Though best known for their award-winning Ginskey gin and Pumpkin King cordial, Vapor Distillery (formerly Roundhouse) also makes a smooth, clean vodka called Prüf. When mixed with their mind-blowing Arrosta coffee liqueur (and, if you’re channeling The Dude, some half-and-half) Prüf produces a sublime black Russian. The heart and soul of the Arrosta is the organic, fair-trade, blind roasted (owner Gerry Leary is, in fact, blind), coffee from Boulder’s Unseen Bean. The coffee is ground with Madagascar Bourbon vanilla beans (because you just can’t grow those here) and cold-brewed, producing a rich and powerful, yet smooth, brew with just a touch of sweetness. By comparison, Kahlua tastes just like cloyingly sweet high-fructose corn syrup and instant coffee. The resulting Vapor Russians, both black and white, are strong and delicious. Just fight the urge to start your day with one.

drinks_stillcellarsStill Cellars Distillery

1115 Colorado Ave., Longmont | stillcellars.com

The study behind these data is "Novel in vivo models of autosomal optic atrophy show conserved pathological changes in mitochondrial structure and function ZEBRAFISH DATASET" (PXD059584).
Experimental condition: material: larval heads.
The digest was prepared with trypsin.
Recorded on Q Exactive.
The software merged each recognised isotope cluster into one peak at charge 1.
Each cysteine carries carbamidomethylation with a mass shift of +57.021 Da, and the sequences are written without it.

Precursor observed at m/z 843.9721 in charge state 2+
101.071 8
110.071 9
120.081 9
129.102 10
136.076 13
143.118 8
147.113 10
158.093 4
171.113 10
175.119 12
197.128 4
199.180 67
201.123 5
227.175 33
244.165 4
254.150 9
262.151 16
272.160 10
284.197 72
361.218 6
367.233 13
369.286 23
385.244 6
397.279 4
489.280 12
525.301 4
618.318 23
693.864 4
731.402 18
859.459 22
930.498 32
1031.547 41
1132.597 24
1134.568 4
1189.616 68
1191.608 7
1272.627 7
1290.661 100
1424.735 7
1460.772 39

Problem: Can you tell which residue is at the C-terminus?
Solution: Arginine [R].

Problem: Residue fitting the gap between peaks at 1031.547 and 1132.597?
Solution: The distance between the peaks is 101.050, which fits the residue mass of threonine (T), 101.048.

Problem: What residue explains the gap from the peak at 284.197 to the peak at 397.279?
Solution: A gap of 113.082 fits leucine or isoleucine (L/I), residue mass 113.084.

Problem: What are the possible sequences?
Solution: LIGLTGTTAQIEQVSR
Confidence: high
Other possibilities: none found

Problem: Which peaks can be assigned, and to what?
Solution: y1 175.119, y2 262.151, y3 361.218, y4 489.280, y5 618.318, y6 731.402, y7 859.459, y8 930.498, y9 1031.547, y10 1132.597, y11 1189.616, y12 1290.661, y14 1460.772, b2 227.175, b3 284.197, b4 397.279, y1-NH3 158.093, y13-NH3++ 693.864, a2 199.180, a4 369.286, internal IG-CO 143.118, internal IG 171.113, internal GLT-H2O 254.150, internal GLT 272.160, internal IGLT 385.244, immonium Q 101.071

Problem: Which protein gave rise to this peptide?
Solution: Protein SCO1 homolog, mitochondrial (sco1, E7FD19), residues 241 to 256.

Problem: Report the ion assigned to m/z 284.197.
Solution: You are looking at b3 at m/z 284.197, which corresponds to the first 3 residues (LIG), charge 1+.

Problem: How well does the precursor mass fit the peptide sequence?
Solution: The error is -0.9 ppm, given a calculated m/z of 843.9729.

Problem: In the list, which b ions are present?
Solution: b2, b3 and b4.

One of four distilleries to open in Longmont over the past three years, Still Cellars distinguishes itself with its strong sense of community — exhibited by the locally sourced live music and art you’ll find there — and hand-crafted, lightly filtered, certified organic spirits. Chief among the offerings is the 100 percent malted barley, unblended whiskey made by co-owner and distiller Jason Houston. With a nod toward an old style, single-malt Scotch, the Whiskey Barley is at the heart of Still Cellars’ Whiskey Bitter cocktail. Once distilled, the whiskey is aged in lightly toasted — not charred — oak barrels, which imparts a much lighter color and flavor to the end product. To this is added house crafted aperitivo bitters, (assembled by Houston’s partner, Sadye Rose W.) local honey, hand-squeezed lemon juice and a dash of smoked paprika. All this is shaken over ice and served, sans ice, in a simple rocks glass with a lemon twist garnish. The result is a deliciously complex cocktail that is at once smooth — thanks to the barley whiskey and honey — and tart — thanks to the lemon and bitters. And wafting about in there is the hint of smoke from the paprika, making for a sipping cocktail you’ll want to savor.